This service centers on the theme of giving thanks for country, church, and children. Each of the three sections features a litany, meditation, and prayer that involve a number of participants from the congregation.
Articles in this issue:
The book of Psalms is the prayer book of the church, the template for how we express ourselves to God in worship. Yet the modern evangelical church has used psalms in worship haphazardly. Unlike the Roman Catholic tradition, which mandates the use of certain psalms on certain days; or the historic Reformed church, which allowed no other singing but psalms; the modern church feels no obligation to include psalms in worship.
Invitation to Worship
This morning we enter a time of worship with these words from Paul, “Give thanks in all circumstances, for this is God’s will for you in Christ Jesus” (1 Thess. 5:18). No matter what circumstances come our way, we have much for which to be thankful. As you prepare your hearts for worship this morning, praise the Lord for who he is and thank God for all his blessings.
Prelude, Slide Show with Bible Verses
Gathering Song: “Come, All You People, Praise Our God” PsH 242
Few seem to realize that one of John Calvin’s major disputes during his time in Geneva was his advocacy of celebrating the Lord’s Supper every Sunday. He was adamant, but the consistory—and the city council, who governed church-related matters—wouldn’t agree. Calvin was even thrown out of Geneva for a time—he went to Strasbourg, France—but he came back. He continued to advocate for communion every Sunday but was still resisted.
Each Sunday, more than a thousand people of varied ethnicities and languages come from all over metro Manila, the Philippines, to worship in the presence of God’s people at the Union Church of Manila. They come from a range of economic and social backgrounds, but each Sunday morning and during the week they unite to share what they have in common and to participate in the work of God in the Philippines.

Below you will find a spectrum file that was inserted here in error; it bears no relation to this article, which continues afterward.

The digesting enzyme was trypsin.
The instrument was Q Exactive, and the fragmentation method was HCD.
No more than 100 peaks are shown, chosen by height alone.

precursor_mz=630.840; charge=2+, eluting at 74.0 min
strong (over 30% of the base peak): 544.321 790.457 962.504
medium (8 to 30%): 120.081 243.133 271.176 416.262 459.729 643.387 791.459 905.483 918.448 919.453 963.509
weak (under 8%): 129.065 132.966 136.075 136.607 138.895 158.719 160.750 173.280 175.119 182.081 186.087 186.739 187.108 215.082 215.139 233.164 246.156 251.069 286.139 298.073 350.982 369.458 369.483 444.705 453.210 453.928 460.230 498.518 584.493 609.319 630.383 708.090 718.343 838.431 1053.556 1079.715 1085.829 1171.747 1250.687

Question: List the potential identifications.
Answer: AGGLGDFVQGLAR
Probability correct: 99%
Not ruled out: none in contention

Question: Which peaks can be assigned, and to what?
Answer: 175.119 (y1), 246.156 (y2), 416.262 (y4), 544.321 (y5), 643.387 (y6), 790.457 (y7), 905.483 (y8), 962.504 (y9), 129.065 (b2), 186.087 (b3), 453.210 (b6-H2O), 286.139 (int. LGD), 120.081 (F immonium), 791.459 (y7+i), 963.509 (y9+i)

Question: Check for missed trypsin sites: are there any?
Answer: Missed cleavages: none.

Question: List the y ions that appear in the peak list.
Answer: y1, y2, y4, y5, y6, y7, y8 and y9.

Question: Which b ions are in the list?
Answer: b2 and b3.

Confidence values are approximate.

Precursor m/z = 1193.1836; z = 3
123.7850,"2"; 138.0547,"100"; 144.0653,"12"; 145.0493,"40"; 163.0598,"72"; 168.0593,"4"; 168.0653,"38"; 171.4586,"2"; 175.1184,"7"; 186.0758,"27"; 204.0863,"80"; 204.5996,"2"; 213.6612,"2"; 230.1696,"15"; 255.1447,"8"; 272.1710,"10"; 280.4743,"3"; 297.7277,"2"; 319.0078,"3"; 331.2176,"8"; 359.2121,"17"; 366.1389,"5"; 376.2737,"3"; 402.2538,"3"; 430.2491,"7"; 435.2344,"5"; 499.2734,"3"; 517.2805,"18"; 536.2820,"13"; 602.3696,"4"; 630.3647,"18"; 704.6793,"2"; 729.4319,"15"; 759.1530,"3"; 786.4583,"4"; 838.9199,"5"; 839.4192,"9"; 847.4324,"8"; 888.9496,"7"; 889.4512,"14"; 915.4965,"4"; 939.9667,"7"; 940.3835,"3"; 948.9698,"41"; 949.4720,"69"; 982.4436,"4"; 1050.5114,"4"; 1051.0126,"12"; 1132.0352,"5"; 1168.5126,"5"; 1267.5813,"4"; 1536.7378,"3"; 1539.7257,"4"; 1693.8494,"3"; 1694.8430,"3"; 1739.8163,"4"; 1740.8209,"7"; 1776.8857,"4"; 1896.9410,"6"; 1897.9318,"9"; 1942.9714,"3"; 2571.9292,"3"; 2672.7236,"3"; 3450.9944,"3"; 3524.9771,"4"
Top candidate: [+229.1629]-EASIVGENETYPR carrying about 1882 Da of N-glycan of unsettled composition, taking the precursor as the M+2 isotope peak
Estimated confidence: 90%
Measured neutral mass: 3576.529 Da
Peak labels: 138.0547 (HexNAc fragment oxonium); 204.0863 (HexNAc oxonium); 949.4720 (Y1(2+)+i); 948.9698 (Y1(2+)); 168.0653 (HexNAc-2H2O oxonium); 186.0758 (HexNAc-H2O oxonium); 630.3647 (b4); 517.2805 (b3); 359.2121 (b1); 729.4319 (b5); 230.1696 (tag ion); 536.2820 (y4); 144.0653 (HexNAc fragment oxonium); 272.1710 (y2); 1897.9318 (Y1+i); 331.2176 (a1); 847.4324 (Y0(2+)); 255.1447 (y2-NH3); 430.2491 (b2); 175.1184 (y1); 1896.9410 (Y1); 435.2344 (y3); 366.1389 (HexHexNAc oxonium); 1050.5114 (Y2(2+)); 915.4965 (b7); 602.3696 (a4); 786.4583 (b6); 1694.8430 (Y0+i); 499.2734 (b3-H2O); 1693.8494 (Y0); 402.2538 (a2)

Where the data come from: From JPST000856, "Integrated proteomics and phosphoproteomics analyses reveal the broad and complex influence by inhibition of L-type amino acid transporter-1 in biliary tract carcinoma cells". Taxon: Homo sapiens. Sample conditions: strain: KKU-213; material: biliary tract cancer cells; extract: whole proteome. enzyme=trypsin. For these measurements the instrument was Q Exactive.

For some time, I’ve thought about how to portray music visually. How does one art form honor another? What could be done in our spaces to reflect the prominent position that music has in our worship?
What first comes to mind, of course, are clichés: a huge banner featuring a loopy treble clef. Flocks of brightly colored eighth and sixteenth notes soaring off into the sky. That sort of thing. Nothing wrong with these, mind you (you may have one of these hanging in your church this very moment!), but I was looking for something a little more dramatic.
The following litany was used for the installation of Rev. Robert Drenten as Minister of the Word at Immanuel Christian Reformed Church in Orange City, Iowa. The litany includes several prayers, after which members of the congregation came forward and placed gifts symbolizing the prayers in a clear plastic tub. We encourage you to adapt the symbols and litany to reflect your own context.
Q: If a call to worship is really about hearing God call us, then what about using as a call to worship one of the many psalms that originated in a liturgical setting where people were calling each other to worship? Who is speaking to whom? Must the call to worship come from Scripture? Does it necessarily have to be short or can a choir sing an anthem for the call to worship?